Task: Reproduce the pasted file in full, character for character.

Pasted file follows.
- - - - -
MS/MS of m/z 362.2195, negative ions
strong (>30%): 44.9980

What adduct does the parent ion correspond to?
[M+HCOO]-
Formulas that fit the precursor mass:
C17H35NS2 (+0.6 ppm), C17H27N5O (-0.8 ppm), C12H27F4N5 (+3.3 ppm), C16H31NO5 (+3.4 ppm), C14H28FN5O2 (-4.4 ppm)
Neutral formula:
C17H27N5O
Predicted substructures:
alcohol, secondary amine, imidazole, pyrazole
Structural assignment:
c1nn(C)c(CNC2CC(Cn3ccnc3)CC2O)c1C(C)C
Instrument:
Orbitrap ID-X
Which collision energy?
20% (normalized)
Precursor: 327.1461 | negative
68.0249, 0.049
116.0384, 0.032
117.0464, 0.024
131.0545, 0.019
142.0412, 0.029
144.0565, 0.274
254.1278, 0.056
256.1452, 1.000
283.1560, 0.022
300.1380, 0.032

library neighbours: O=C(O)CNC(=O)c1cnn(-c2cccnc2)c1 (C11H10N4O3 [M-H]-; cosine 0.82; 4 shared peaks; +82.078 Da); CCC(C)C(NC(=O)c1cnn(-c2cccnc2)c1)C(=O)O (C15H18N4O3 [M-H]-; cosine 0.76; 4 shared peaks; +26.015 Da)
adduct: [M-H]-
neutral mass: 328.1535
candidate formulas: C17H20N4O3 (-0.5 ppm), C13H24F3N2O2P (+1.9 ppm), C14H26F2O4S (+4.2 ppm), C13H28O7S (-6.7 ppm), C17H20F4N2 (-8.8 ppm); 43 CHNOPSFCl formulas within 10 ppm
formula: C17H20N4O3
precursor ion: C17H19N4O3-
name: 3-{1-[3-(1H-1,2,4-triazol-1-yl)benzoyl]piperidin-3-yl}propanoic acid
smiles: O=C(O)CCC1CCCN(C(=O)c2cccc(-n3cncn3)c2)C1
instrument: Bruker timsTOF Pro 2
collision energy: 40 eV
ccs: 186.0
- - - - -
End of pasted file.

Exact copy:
MS/MS of m/z 362.2195, negative ions
strong (>30%): 44.9980

What adduct does the parent ion correspond to?
[M+HCOO]-
Formulas that fit the precursor mass:
C17H35NS2 (+0.6 ppm), C17H27N5O (-0.8 ppm), C12H27F4N5 (+3.3 ppm), C16H31NO5 (+3.4 ppm), C14H28FN5O2 (-4.4 ppm)
Neutral formula:
C17H27N5O
Predicted substructures:
alcohol, secondary amine, imidazole, pyrazole
Structural assignment:
c1nn(C)c(CNC2CC(Cn3ccnc3)CC2O)c1C(C)C
Instrument:
Orbitrap ID-X
Which collision energy?
20% (normalized)
Precursor: 327.1461 | negative
68.0249, 0.049
116.0384, 0.032
117.0464, 0.024
131.0545, 0.019
142.0412, 0.029
144.0565, 0.274
254.1278, 0.056
256.1452, 1.000
283.1560, 0.022
300.1380, 0.032

library neighbours: O=C(O)CNC(=O)c1cnn(-c2cccnc2)c1 (C11H10N4O3 [M-H]-; cosine 0.82; 4 shared peaks; +82.078 Da); CCC(C)C(NC(=O)c1cnn(-c2cccnc2)c1)C(=O)O (C15H18N4O3 [M-H]-; cosine 0.76; 4 shared peaks; +26.015 Da)
adduct: [M-H]-
neutral mass: 328.1535
candidate formulas: C17H20N4O3 (-0.5 ppm), C13H24F3N2O2P (+1.9 ppm), C14H26F2O4S (+4.2 ppm), C13H28O7S (-6.7 ppm), C17H20F4N2 (-8.8 ppm); 43 CHNOPSFCl formulas within 10 ppm
formula: C17H20N4O3
precursor ion: C17H19N4O3-
name: 3-{1-[3-(1H-1,2,4-triazol-1-yl)benzoyl]piperidin-3-yl}propanoic acid
smiles: O=C(O)CCC1CCCN(C(=O)c2cccc(-n3cncn3)c2)C1
instrument: Bruker timsTOF Pro 2
collision energy: 40 eV
ccs: 186.0